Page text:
By Russ McQuaid
INDIANAPOLIS (July 29, 2014) – At the close of the morning session of Mark Leonard’s change of venue hearing, Judge Sheila Carlisle turned down a motion by prosecutors to end attempts by defense attorneys to quiz more potential test jurors as to whether he could receive a fair trial in Marion County.
The judge, however, indicated she would be willing to reconsider such a motion at the end of the day.
Deputy Prosecutor Denise Robinson asked the Court to cut off the test jury inquiry by arguing, “While the state believes (Leonard) has constitutional rights…there is no more burden to go further (with jury questioning). We have a jury.”
Of the 20 potential test jurors questioned, Robinson noted that 12 were selected with six more under advisement.
“While the defendant may have shown pretrial publicity,” said Robinson, “the standard is to show prejudicial publicity and that cannot be met.”
Lead public defender Deana Martin got to her feet, standing alongside her client at the defense table.
“There will be other issues and we will need additional jurors,” she said. “The presumption of whether it should stay here can be overcome by showing prejudice in the community.”
Martin argued that 26 of the 125 potential test jurors called for duty last week were dismissed before being questioned in court and those dismissals show a “general atmosphere of prejudice in the community” and that the court should not base its change of venue decision regarding media coverage saturation on “the first twelve.”
The hearing covered both the excessive media coverage of the Richmond Hill case and the lack of interest or knowledge of the general community and distrust of press accounts.
Lead Richmond Hill defendant Mark Leonard entered the courtroom in a blue shirt, a necktie around his neck but not tucked into his collar. Defense attorney Deana Martin put the finishing touches on her client’s attire before the first prospective test jurors took seats in the jury box.
Leonard is seeking a change of venue in his arson and murder trial stemming from the Nov. 10, 2012, blast that leveled his girlfriend’s house, killed two neighbors and damaged dozens of homes in the Richmond Hill community on the city’s south side.
Extensive media coverage is cited in Leonard’s request to move the trial out of Marion County. The hearing in Criminal Court 3 is akin to taking the temperature of the community when it comes to determining if a trial jury could someday hear the case free of preconceived notions and bias based on what they’re seen on television, read in the newspaper or talked about with their neighbors and coworkers and family.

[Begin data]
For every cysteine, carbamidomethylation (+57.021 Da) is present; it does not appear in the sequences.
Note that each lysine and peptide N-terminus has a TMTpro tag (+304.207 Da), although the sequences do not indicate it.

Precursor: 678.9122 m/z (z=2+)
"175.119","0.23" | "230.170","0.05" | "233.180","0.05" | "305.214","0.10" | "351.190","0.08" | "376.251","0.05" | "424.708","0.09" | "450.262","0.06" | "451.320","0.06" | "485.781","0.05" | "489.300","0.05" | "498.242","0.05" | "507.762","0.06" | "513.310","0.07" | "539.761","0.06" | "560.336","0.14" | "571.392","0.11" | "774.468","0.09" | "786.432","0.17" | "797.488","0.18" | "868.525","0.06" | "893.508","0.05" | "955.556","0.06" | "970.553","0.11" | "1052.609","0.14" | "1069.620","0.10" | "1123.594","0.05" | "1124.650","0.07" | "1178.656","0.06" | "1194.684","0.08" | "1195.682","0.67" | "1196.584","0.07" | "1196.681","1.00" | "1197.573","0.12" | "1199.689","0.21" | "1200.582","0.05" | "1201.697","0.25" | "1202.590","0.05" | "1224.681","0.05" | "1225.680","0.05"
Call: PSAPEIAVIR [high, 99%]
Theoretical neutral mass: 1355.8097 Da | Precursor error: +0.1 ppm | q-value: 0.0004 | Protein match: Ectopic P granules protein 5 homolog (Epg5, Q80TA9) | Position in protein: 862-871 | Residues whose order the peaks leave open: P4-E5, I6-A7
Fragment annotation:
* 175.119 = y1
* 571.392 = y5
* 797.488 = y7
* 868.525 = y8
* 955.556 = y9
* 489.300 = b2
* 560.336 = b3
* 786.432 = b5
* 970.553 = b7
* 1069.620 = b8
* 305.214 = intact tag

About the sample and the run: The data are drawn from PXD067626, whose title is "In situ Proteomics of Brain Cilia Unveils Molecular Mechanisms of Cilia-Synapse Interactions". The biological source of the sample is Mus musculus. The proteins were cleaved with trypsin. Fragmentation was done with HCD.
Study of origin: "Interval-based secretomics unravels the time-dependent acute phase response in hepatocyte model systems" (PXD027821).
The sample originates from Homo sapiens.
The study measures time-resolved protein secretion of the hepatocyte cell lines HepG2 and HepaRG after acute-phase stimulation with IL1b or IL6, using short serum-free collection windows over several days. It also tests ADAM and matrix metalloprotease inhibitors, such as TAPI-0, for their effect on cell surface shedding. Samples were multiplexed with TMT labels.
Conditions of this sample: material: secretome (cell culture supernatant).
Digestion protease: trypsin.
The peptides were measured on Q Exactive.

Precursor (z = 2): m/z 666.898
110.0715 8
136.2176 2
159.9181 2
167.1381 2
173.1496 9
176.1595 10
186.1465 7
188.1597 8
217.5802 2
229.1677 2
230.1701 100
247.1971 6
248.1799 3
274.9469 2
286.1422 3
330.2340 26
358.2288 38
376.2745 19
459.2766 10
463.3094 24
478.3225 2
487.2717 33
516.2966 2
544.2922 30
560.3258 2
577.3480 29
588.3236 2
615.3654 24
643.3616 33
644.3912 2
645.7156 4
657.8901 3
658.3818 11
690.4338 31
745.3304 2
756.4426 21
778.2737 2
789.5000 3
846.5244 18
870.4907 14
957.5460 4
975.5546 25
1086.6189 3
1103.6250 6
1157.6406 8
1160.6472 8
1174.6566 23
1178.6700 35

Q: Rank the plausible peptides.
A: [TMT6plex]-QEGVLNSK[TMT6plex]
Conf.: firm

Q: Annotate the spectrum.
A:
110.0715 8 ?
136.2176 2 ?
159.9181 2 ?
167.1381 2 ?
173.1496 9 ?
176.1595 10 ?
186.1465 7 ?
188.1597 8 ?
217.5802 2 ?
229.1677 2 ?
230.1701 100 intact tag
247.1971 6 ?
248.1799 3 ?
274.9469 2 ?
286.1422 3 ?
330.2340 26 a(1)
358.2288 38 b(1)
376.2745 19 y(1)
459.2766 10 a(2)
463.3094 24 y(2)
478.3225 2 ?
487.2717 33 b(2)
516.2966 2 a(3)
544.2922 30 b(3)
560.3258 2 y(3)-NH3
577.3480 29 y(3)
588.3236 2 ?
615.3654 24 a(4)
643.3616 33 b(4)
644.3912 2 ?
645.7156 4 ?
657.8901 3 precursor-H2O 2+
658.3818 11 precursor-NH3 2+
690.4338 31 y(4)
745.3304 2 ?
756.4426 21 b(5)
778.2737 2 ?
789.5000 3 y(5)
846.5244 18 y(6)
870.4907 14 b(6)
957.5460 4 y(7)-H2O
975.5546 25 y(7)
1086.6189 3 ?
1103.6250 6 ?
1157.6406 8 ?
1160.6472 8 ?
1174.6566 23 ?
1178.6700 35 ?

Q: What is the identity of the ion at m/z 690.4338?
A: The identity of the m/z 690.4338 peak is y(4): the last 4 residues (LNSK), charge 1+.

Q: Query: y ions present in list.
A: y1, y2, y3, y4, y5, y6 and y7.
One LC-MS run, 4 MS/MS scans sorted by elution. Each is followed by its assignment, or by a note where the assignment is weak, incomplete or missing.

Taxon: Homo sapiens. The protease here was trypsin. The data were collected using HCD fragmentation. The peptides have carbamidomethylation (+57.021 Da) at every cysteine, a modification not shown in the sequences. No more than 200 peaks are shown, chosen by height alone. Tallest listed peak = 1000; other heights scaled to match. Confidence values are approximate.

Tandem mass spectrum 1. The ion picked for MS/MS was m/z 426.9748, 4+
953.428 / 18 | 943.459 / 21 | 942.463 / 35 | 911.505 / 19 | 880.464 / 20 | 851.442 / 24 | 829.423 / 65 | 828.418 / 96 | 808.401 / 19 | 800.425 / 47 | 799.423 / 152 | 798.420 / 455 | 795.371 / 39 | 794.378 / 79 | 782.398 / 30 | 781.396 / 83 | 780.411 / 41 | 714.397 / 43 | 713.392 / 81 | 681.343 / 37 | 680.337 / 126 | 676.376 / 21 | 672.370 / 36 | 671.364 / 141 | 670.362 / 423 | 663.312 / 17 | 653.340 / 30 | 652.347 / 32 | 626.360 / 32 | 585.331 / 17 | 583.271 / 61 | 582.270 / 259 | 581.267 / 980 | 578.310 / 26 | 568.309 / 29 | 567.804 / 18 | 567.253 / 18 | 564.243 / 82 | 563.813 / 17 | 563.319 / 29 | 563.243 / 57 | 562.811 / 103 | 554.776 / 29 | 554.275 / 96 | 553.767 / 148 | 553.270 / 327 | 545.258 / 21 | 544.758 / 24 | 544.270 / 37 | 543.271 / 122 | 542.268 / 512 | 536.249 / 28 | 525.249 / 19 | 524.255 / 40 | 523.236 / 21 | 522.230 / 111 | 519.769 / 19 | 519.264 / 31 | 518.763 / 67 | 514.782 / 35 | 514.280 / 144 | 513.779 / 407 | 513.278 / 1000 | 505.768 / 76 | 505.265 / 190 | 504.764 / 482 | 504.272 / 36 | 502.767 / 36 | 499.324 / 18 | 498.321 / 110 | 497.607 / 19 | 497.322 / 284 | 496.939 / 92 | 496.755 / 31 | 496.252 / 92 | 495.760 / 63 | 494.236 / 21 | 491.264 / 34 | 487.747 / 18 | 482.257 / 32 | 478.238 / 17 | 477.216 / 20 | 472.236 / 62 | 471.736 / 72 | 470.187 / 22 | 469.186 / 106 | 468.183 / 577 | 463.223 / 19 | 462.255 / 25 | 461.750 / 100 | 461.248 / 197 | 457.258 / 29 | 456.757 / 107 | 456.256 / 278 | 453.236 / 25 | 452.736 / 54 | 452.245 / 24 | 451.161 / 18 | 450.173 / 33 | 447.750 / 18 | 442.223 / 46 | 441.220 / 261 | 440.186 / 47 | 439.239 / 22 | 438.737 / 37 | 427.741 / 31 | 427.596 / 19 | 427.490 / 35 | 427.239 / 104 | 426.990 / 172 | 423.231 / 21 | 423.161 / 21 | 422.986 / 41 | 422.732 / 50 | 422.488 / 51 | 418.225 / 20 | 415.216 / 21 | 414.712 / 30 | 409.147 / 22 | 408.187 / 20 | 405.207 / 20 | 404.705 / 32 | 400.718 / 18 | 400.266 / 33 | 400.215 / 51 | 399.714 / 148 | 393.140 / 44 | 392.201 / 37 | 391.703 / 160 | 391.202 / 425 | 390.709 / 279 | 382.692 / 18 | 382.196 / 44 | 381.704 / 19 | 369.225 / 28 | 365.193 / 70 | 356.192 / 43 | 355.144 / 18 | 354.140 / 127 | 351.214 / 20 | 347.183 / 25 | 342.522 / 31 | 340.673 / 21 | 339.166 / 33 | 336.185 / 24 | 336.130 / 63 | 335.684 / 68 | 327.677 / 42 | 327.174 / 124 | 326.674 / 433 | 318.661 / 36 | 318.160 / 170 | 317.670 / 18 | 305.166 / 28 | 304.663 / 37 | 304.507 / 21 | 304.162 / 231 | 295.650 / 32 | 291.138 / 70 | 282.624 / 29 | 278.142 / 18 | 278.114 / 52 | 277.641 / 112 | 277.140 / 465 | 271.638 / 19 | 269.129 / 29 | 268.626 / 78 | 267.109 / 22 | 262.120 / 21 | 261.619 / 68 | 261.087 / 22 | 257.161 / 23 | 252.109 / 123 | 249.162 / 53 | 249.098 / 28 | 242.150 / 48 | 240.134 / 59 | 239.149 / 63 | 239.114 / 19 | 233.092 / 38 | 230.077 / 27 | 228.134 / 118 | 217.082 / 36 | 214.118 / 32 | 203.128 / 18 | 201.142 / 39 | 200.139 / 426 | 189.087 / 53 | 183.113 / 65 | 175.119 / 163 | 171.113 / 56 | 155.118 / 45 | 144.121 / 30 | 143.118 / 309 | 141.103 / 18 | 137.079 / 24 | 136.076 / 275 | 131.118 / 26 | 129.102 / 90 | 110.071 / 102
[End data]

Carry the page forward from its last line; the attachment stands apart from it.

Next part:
More than 120 potential test jurors filled out questionnaires regarding their knowledge of the case last week. Of those, 26 were dismissed Monday based on their survey answers.
The first 19 prospective change of venue jurors were shown into the courtroom for questioning by the defense, the prosecution and the judge.
“You have been called as prospective or possible jurors in the state of Indiana versus Mark Leonard,” Judge Carlisle told the first test panel. “We can’t do this without you. The right to a trial by a jury of one’s peers is fundamental to our process.”
She continued, “You have been called as a test jury for this case. The court has certain legal issues I have to make decisions on before I decide where this case will be heard.”
This change of venue hearing is unique in that such motions are typically debated between attorneys and taken under advisement of the judge who then decides if the case must be moved.
In 2008, the case of a man accused of shooting Indianapolis Metropolitan police officer Jason Fishburn was moved to Valparaiso due to extensive media coverage.
Brian Reese was found guilty.
In 2013 David Bisard, an IMPD officer accused in the DUI death of a motorcyclist, was found guilty after his case was moved to Fort Wayne due to concerns over pretrial publicity.
“Bisard was pretty easy,” observed Ralph Staples, a defense attorney who is not participating in the Richmond Hill case. “One defendant, one issue.”
Staples said Carlisle may be taking the extraordinary step of convening the change of venue test jury pool to not only protect Leonard’s right to a fair trial but also prove to an appellate court that she took all precautions to determine the potential biases of any prospective jury pool.
“Judge Carlisle will be able to say pretty clearly what she has done and what her order is going to be to avoid that type of challenge later on down the road.”
Defense attorney Diane Black led off the questioning of the first seven potential test jurors.
“How many of you have done a test jury before?” she asked. “Me neither.”
After advising the panel of the high media interest in the explosion and the case, Black asked, “Would you be concerned about the impact of a not guilty verdict on the community?”